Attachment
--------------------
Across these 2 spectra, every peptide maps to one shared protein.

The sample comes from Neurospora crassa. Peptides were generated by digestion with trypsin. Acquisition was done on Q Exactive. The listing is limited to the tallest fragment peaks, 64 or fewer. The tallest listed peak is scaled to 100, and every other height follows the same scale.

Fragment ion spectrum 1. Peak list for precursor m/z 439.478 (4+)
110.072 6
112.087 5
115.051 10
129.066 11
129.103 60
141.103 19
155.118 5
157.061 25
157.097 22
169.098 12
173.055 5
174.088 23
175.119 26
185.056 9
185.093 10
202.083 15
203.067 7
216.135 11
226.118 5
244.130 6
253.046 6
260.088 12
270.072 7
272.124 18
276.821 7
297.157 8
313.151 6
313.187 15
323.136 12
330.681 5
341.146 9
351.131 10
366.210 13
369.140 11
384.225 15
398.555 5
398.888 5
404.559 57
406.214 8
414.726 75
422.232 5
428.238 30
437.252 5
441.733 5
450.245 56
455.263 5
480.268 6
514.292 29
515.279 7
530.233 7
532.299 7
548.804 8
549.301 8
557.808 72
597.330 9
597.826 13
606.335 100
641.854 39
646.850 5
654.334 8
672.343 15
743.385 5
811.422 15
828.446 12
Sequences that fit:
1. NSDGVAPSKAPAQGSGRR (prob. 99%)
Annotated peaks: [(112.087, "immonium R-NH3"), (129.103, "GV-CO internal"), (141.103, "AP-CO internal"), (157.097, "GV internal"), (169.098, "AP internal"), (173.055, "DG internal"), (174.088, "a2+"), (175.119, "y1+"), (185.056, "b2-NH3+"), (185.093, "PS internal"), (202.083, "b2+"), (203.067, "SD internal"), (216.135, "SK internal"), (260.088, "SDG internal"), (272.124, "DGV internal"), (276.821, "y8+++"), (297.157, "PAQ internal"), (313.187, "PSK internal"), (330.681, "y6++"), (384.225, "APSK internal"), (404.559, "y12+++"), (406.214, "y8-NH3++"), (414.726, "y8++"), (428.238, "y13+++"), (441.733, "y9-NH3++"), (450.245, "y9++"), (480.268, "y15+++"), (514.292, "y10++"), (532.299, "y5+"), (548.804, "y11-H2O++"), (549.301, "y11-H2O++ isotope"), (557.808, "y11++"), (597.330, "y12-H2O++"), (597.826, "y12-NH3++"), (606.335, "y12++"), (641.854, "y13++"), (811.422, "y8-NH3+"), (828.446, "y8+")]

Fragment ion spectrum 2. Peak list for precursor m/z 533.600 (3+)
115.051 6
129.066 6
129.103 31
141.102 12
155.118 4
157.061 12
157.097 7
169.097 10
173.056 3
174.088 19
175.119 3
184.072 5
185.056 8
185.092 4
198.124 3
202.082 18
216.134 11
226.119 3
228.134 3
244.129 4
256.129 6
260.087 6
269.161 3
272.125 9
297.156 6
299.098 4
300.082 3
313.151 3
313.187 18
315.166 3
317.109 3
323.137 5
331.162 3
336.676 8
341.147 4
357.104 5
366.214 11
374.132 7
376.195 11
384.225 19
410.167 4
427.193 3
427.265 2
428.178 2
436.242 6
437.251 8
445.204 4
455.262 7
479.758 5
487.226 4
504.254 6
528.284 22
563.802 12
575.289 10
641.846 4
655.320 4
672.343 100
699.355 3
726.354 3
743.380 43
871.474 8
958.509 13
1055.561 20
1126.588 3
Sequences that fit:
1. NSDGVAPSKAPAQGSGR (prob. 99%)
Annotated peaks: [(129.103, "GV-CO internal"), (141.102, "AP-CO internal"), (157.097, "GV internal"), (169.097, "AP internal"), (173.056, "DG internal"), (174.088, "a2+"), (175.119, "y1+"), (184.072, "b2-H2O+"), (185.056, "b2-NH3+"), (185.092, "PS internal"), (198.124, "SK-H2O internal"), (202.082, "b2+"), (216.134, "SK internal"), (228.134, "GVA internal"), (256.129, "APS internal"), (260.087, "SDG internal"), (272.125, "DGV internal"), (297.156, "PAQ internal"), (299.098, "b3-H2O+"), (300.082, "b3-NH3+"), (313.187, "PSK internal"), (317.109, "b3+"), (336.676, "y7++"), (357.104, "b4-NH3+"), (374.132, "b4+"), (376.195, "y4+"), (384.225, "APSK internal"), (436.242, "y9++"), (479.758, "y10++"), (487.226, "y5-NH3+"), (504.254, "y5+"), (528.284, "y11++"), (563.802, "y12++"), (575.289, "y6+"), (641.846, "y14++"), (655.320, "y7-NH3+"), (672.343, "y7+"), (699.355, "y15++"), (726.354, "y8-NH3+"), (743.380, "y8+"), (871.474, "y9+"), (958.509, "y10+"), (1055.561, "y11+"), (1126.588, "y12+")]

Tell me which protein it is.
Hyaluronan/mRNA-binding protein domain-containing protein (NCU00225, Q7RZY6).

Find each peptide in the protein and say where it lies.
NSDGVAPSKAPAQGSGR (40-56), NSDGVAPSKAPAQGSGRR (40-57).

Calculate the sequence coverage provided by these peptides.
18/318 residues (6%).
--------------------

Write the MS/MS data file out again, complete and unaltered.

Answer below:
Across these 2 spectra, every peptide maps to one shared protein.

The sample comes from Neurospora crassa. Peptides were generated by digestion with trypsin. Acquisition was done on Q Exactive. The listing is limited to the tallest fragment peaks, 64 or fewer. The tallest listed peak is scaled to 100, and every other height follows the same scale.

Fragment ion spectrum 1. Peak list for precursor m/z 439.478 (4+)
110.072 6
112.087 5
115.051 10
129.066 11
129.103 60
141.103 19
155.118 5
157.061 25
157.097 22
169.098 12
173.055 5
174.088 23
175.119 26
185.056 9
185.093 10
202.083 15
203.067 7
216.135 11
226.118 5
244.130 6
253.046 6
260.088 12
270.072 7
272.124 18
276.821 7
297.157 8
313.151 6
313.187 15
323.136 12
330.681 5
341.146 9
351.131 10
366.210 13
369.140 11
384.225 15
398.555 5
398.888 5
404.559 57
406.214 8
414.726 75
422.232 5
428.238 30
437.252 5
441.733 5
450.245 56
455.263 5
480.268 6
514.292 29
515.279 7
530.233 7
532.299 7
548.804 8
549.301 8
557.808 72
597.330 9
597.826 13
606.335 100
641.854 39
646.850 5
654.334 8
672.343 15
743.385 5
811.422 15
828.446 12
Sequences that fit:
1. NSDGVAPSKAPAQGSGRR (prob. 99%)
Annotated peaks: [(112.087, "immonium R-NH3"), (129.103, "GV-CO internal"), (141.103, "AP-CO internal"), (157.097, "GV internal"), (169.098, "AP internal"), (173.055, "DG internal"), (174.088, "a2+"), (175.119, "y1+"), (185.056, "b2-NH3+"), (185.093, "PS internal"), (202.083, "b2+"), (203.067, "SD internal"), (216.135, "SK internal"), (260.088, "SDG internal"), (272.124, "DGV internal"), (276.821, "y8+++"), (297.157, "PAQ internal"), (313.187, "PSK internal"), (330.681, "y6++"), (384.225, "APSK internal"), (404.559, "y12+++"), (406.214, "y8-NH3++"), (414.726, "y8++"), (428.238, "y13+++"), (441.733, "y9-NH3++"), (450.245, "y9++"), (480.268, "y15+++"), (514.292, "y10++"), (532.299, "y5+"), (548.804, "y11-H2O++"), (549.301, "y11-H2O++ isotope"), (557.808, "y11++"), (597.330, "y12-H2O++"), (597.826, "y12-NH3++"), (606.335, "y12++"), (641.854, "y13++"), (811.422, "y8-NH3+"), (828.446, "y8+")]

Fragment ion spectrum 2. Peak list for precursor m/z 533.600 (3+)
115.051 6
129.066 6
129.103 31
141.102 12
155.118 4
157.061 12
157.097 7
169.097 10
173.056 3
174.088 19
175.119 3
184.072 5
185.056 8
185.092 4
198.124 3
202.082 18
216.134 11
226.119 3
228.134 3
244.129 4
256.129 6
260.087 6
269.161 3
272.125 9
297.156 6
299.098 4
300.082 3
313.151 3
313.187 18
315.166 3
317.109 3
323.137 5
331.162 3
336.676 8
341.147 4
357.104 5
366.214 11
374.132 7
376.195 11
384.225 19
410.167 4
427.193 3
427.265 2
428.178 2
436.242 6
437.251 8
445.204 4
455.262 7
479.758 5
487.226 4
504.254 6
528.284 22
563.802 12
575.289 10
641.846 4
655.320 4
672.343 100
699.355 3
726.354 3
743.380 43
871.474 8
958.509 13
1055.561 20
1126.588 3
Sequences that fit:
1. NSDGVAPSKAPAQGSGR (prob. 99%)
Annotated peaks: [(129.103, "GV-CO internal"), (141.102, "AP-CO internal"), (157.097, "GV internal"), (169.097, "AP internal"), (173.056, "DG internal"), (174.088, "a2+"), (175.119, "y1+"), (184.072, "b2-H2O+"), (185.056, "b2-NH3+"), (185.092, "PS internal"), (198.124, "SK-H2O internal"), (202.082, "b2+"), (216.134, "SK internal"), (228.134, "GVA internal"), (256.129, "APS internal"), (260.087, "SDG internal"), (272.125, "DGV internal"), (297.156, "PAQ internal"), (299.098, "b3-H2O+"), (300.082, "b3-NH3+"), (313.187, "PSK internal"), (317.109, "b3+"), (336.676, "y7++"), (357.104, "b4-NH3+"), (374.132, "b4+"), (376.195, "y4+"), (384.225, "APSK internal"), (436.242, "y9++"), (479.758, "y10++"), (487.226, "y5-NH3+"), (504.254, "y5+"), (528.284, "y11++"), (563.802, "y12++"), (575.289, "y6+"), (641.846, "y14++"), (655.320, "y7-NH3+"), (672.343, "y7+"), (699.355, "y15++"), (726.354, "y8-NH3+"), (743.380, "y8+"), (871.474, "y9+"), (958.509, "y10+"), (1055.561, "y11+"), (1126.588, "y12+")]

Tell me which protein it is.
Hyaluronan/mRNA-binding protein domain-containing protein (NCU00225, Q7RZY6).

Find each peptide in the protein and say where it lies.
NSDGVAPSKAPAQGSGR (40-56), NSDGVAPSKAPAQGSGRR (40-57).

Calculate the sequence coverage provided by these peptides.
18/318 residues (6%).